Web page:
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According to This, chemistry is central to us as human beings, that is what enables us to live. Chemists have become interested in the processes of food and its preparation since the seventeenth and early eighteenth centuries. Not only chefs, gastronomists, but also famous scientists were involved in culinary science, such as Jean AntelmoBrilat-Savarin (1755-1826), a French lawyer, gastronomist and politician with numerous and varied interests, including chemistry, archaeology, astronomy and gourmet inspired him to write a book, which is still the subject of the study of The Psychology of Taste (La Physiologie du gout (1825)). gastronomy and science
Inspired by Savarin’s culinary inspirations, generations are formed that will shape the flow of culinary art through the centuries, and which have contributed to culinary art, creating dishes, techniques and methods that are still practiced today. In addition to his great work, contributed to the culinary world by the Culinary Guide, which was published in 1921 and is still an inexhaustible inspiration and base for chefs around the world.
Antoine-Laurent de Lavoisier is perhaps best known to scientists, for he studied the processes of preparing funds and determined the quality by measuring density. His observation is well-known: “Whenever one thinks that there is no need to examine the most famous objects, the simplest things, and then one must prove that they are also vague and uncertain, and it is important to prove them by experiments and facts.”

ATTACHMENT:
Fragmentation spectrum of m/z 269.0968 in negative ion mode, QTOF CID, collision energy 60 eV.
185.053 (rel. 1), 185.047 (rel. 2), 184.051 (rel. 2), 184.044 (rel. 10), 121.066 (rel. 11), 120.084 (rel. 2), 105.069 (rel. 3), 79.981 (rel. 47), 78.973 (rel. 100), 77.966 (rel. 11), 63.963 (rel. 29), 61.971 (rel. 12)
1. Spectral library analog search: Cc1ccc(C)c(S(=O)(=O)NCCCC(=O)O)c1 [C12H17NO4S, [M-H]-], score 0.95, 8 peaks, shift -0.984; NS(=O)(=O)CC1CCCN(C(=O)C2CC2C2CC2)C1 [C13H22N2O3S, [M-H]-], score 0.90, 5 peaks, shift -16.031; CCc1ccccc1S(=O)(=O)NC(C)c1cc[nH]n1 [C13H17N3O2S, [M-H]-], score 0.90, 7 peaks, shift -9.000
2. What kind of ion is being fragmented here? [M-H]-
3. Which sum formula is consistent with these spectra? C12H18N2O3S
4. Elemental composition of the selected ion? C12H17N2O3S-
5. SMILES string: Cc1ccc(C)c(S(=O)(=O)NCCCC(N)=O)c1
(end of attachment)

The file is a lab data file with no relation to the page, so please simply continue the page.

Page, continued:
Justus von Liebig (1852), as well as Count Rumford, Benjamin Thompson, Count Rumford, who contributed to inventions such as the coffee machine.
Alexis Sawyer also played a major role, not only in the culinary world, where he was head of the Reform Club in London, but was also responsible for the preparation and care of the poor in 1845.
The culinary oeuvre, derived from the pen of this versatile chef, is not negligible, and the titles, which are still sold in large circulation, such as Gastronomic Regenerator (Soyer, 1846), Modern Housewife (Soyer, 1849), are distinguished. the most influential book on the history of the food Pantrofeon (Soyer, 1853), and a cook devoted to the economical aspect of cooking, “Shilling Cooking” (Soyer, 1854).